Eurfyl ap Gwilym casts an eye over the UK budget and its implications for Welsh politics
In anticipating the UK Budget for 2011 many of us did not expect major surprises. After all the Conservative Party had set out its fiscal policies in advance of last year’s general election and their plans for a faster and deeper fiscal consolidation compared with Labour’s intentions were set out in the UK coalition’s post election budget in June 2010 and in the Spending Review announced in October 2010.
Tomorrow finance analyst Madoc Batcup sets out the case for a lower rate of corporation tax for Wales. On Friday Dylan Jones Evans gives his view.
The £73 billion fiscal consolidation plan inherited from Labour was increased by £40 billion to £113 billion by 2014-15. Given that the UK Government’s thesis is that nothing short of this aggressive consolidation will maintain confidence in the bond markets, any early deviation from the course set last year could indeed undermine such confidence and lead to a weakening of sterling and higher interest rates. Thus the UK Government is boxed in by its earlier declaration of intent. Unsurprisingly, the Chancellor went out of his way to declare the latest budget “fiscally neutral”.
Since last year there have been two significant changes to the economic outlook. Firstly, forecasts of growth have been serially downgraded not only by City pundits but by the independent Office for Budget Responsibility (OBR). In its short life the OBR has repeatedly had to downgrade its growth forecasts.
The other significant change is higher inflation with the Consumer Price Index (CPI) at 4.4 per cent and the Retail Price Index (RPI) at 5.5 per cent. While the OBR was established by the current government, that other independent body, the Monetary Policy Committee of the Bank of England, established by Gordon Brown is also struggling with its credibility given that it is meant to pursue a monetary policy that ensures that the CPI remains within a narrow band of 2 per cent. This it has failed to achieve for some considerable time.
Critics of the UK Government’s consolidation plans will point to weaker growth forecasts as a vindication of their concerns that by precipitating lower growth, too rapid a consolidation will undermine the achievement of the consolidation being sought. A possible, unintended consequence of higher than forecast inflation is that this will increase the rate of consolidation. Many public and private sector workers are having their pay frozen and high inflation leads to higher than anticipated cuts in real pay with its knock-on effect on consumer spending. If the outlook for growth persists in being lower than planned then it might well be that by the next 2012 budget the Chancellor will be obliged to change his stance. This will not be a ‘Plan B’ as such, but a less severe ‘Plan A’ with the fiscal consolidation being spread over a longer period.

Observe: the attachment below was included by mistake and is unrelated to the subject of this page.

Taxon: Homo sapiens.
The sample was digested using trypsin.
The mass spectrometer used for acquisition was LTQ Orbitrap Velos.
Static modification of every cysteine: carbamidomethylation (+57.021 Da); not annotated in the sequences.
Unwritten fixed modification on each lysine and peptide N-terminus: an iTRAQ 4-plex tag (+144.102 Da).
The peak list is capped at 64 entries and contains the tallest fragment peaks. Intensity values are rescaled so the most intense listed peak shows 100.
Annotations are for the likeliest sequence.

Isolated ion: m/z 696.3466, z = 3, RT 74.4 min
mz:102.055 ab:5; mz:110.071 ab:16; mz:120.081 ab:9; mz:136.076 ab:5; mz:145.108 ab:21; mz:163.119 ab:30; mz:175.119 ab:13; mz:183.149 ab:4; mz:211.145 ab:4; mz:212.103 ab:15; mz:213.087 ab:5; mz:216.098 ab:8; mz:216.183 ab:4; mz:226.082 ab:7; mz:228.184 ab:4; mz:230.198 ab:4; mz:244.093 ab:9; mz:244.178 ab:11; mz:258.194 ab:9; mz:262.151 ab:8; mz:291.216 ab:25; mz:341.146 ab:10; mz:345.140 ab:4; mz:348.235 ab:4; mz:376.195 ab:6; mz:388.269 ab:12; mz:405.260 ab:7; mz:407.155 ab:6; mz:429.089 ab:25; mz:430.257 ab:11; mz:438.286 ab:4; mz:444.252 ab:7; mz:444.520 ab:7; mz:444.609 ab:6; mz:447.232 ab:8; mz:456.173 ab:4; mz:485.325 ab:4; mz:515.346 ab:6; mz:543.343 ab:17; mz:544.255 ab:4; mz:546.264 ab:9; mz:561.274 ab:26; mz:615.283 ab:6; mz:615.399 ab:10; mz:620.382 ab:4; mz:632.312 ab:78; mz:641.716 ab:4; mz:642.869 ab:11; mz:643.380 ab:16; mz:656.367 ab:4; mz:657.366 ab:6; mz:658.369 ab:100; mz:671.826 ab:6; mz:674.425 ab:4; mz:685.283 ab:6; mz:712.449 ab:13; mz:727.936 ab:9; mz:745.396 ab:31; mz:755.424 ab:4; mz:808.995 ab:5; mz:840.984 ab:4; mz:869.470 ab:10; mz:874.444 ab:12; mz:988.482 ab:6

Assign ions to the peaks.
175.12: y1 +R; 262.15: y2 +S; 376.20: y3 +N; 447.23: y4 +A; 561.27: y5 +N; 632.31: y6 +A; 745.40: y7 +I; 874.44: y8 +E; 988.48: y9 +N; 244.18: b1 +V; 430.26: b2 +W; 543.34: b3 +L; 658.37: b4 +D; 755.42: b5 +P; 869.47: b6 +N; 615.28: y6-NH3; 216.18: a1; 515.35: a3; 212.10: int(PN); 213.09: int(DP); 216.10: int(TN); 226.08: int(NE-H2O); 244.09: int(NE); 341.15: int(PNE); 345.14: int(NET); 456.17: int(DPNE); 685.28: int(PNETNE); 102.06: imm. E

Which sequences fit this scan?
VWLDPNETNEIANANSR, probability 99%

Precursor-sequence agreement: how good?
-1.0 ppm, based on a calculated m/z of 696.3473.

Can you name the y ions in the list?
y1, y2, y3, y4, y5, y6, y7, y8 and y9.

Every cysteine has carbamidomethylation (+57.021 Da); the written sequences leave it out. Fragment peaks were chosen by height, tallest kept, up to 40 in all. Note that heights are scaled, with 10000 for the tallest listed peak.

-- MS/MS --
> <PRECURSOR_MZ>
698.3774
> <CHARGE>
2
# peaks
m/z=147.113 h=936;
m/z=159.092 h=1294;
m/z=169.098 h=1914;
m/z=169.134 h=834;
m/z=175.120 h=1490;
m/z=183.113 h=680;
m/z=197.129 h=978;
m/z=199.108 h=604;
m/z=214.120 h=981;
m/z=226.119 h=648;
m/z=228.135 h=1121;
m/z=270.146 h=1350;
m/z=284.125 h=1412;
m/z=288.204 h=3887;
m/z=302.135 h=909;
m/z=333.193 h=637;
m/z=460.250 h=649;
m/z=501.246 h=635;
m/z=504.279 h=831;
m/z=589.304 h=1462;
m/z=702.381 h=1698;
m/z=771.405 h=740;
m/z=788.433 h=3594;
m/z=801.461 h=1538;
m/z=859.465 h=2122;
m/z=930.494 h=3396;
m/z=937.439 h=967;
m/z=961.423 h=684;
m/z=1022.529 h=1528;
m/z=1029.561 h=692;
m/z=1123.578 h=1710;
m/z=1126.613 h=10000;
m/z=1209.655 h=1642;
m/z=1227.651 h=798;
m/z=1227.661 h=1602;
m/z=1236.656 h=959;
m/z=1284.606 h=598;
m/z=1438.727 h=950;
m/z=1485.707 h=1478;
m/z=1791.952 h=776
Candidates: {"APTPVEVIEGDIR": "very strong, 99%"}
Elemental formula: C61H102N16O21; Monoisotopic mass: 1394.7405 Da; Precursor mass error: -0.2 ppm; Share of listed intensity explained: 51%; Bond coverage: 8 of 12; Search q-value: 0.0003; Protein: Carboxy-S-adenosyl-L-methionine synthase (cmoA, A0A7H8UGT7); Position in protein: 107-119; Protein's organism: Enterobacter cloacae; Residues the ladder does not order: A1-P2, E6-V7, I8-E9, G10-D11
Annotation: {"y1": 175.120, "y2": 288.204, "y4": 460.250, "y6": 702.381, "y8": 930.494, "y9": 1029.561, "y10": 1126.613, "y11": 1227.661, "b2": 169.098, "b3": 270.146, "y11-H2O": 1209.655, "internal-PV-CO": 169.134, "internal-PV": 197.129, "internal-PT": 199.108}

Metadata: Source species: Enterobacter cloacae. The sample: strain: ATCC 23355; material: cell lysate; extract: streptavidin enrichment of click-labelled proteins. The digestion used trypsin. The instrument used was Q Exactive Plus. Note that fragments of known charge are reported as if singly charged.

Because of the strategy embarked upon last year the Chancellor in this latest budget could only fiddle around the edges without announcing any major new measures. However, in terms of news management it was a minor triumph. Little was said of the big cuts in public spending which only start to bite seriously in April of this year – there were in-year cuts of £6 billion across the UK in the 2010-11 financial year – and which are planned to deepen over the coming four years. This is the ‘elephant in the room’. Clearly the Chancellor, having set out his stall last year, had no desire to draw further attention to it and Labour is wary given its fiscal legacy. The presence of Ed Balls on the Opposition front bench served as a timely reminder of who were the authors of our present troubles.